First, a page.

Companies lack solutions, resources to tackle growing cybersecurity threats
The second Hiscox annual Cyber Readiness Report has just been published, and it presents an exhaustive study of responses to the cybersecurity challenge. Forrester Consulting spoke to more than 4,100 executives in the public and private sector from the U.S. and Europe for the report. The results were striking.
The report reveals just under half of respondents (45%) have suffered a cyber breach in the past year—in 42% of cases due to an external hack. Of the organizations targeted, more than two-thirds (67%) suffered two or more attacks, while 21% suffered four or more. A small number were hit more than ten times last year.
Novice or expert?
So how ready were they to fend off the attackers? Forrester measured organizations’ strategies (their oversight and resourcing) against their ability to execute (their processes and technology). From these findings, analysts sorted respondents into three categories: novices, intermediates, and experts.
The bad news is nearly three-quarters of organizations (73%) fall into the novice category, with just 11% qualifying as experts, says the report.
This is despite most respondents understanding the scale of the threat, explained Forrester. "While many firms lack adequate defenses, most are aware of the potential impact of a cyber attack. Two-thirds of respondents (66%) rank the cyber threat alongside fraud as the top risks to their business."
So what sets an expert apart from a novice? Experts combine awareness of the business threats with strategy, professionalism, and proactive engagement, said the report.
"Cyber experts get support from the top and engage a broader range of stakeholders when setting their organization’s cybersecurity strategy. Experts are more than twice as likely to agree ‘there is formal support for cybersecurity from business leaders and executives on an ongoing basis’ (86%, versus 38% for cyber novices). In addition, more than two-thirds (68%) of cyber experts involve the board and executive management in setting strategy."
The internet of risks
A key challenge, according to the report, is the Internet of Things (IoT) is the emerging as a new cybersecurity risk.
Securing the IoT within the organization was cited by 46% of respondents as a goal for 2018—above investing in malware detection (45%), and improving incident response capabilities, ensuring third-party compliance, and reviewing internal security procedures (all on 44%).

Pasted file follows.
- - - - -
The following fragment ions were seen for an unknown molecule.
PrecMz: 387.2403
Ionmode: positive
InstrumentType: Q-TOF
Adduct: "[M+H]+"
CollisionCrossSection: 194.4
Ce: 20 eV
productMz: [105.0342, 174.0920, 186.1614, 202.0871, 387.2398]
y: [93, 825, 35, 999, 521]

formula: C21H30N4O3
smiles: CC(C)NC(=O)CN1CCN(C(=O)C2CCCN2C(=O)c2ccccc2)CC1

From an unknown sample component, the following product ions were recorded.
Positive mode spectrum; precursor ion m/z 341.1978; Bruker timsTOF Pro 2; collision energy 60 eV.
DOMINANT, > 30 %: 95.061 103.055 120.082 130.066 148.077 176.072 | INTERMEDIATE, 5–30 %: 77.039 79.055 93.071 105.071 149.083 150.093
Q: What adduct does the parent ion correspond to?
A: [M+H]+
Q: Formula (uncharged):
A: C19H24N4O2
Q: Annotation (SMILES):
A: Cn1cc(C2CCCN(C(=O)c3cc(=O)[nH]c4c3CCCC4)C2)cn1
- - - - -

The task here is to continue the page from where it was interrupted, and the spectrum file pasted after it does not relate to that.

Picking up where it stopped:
"2018 promises to be the year when mandatory reporting of cyber breaches raises awareness and risk to reputations further, as the EU General Data Protection Regulations (GDPR) come into force," said Hiscox adviser Robert Hannigan, the former Government Communications Headquarters (GCHQ) director who set up the UK’s National Cyber Security Centre.
"The rapid growth of the Internet of Things will amplify insecurities by adding millions of new devices with minimal built-in security. For those trying to protect against attack, the shortage of cyber skills will continue to be chronic."
The survey highlights a widening gulf between those who "get" cybersecurity, take it seriously and those who regard it as someone else’s problem, he added. "Cybersecurity is not an IT issue, but rather a risk for the whole organization; tackling it is more about people, behavior, and culture than clever technology."
Gareth Wharton, cyber CEO at Hiscox, was not impressed with the report’s findings. "As an end of term report, it might have the words ‘can do better’ scrawled on it in red ink," he said. "It highlights the cyber readiness shortcomings of the majority of organizations in our sample, particularly the smaller ones."
Size along with budget is part of the problem, suggests the report. "The larger organizations in the sample are better prepared: more than one in five (21%) of those with 250 employees or more rank as experts. A further 17% qualify as intermediates. [By contrast] just seven percent of smaller firms rank as experts. "Cyber experts had bigger IT budgets than the novices ($19.8 million on average, versus $9.9 million) and devoted a higher proportion to cybersecurity (12.6% versus 9.9%)."
Nearly three out of five respondents (59%) plan to increase their cybersecurity budgets this year, explains the report. However, it warns: "Spending on technology is often the easy part. To be effective, you have to move on all fronts together. That means people, processes and technology. Simply spending on technology is not enough without a fully structured, rigorous set of processes, combined with people who are fully aware of the issues."
Chris Middleton is the editor of Internet of Business (IoB), a CFE Media content partner. This article originally appeared here. Edited by Chris Vavra, production editor, CFE Media, firstname.lastname@example.org.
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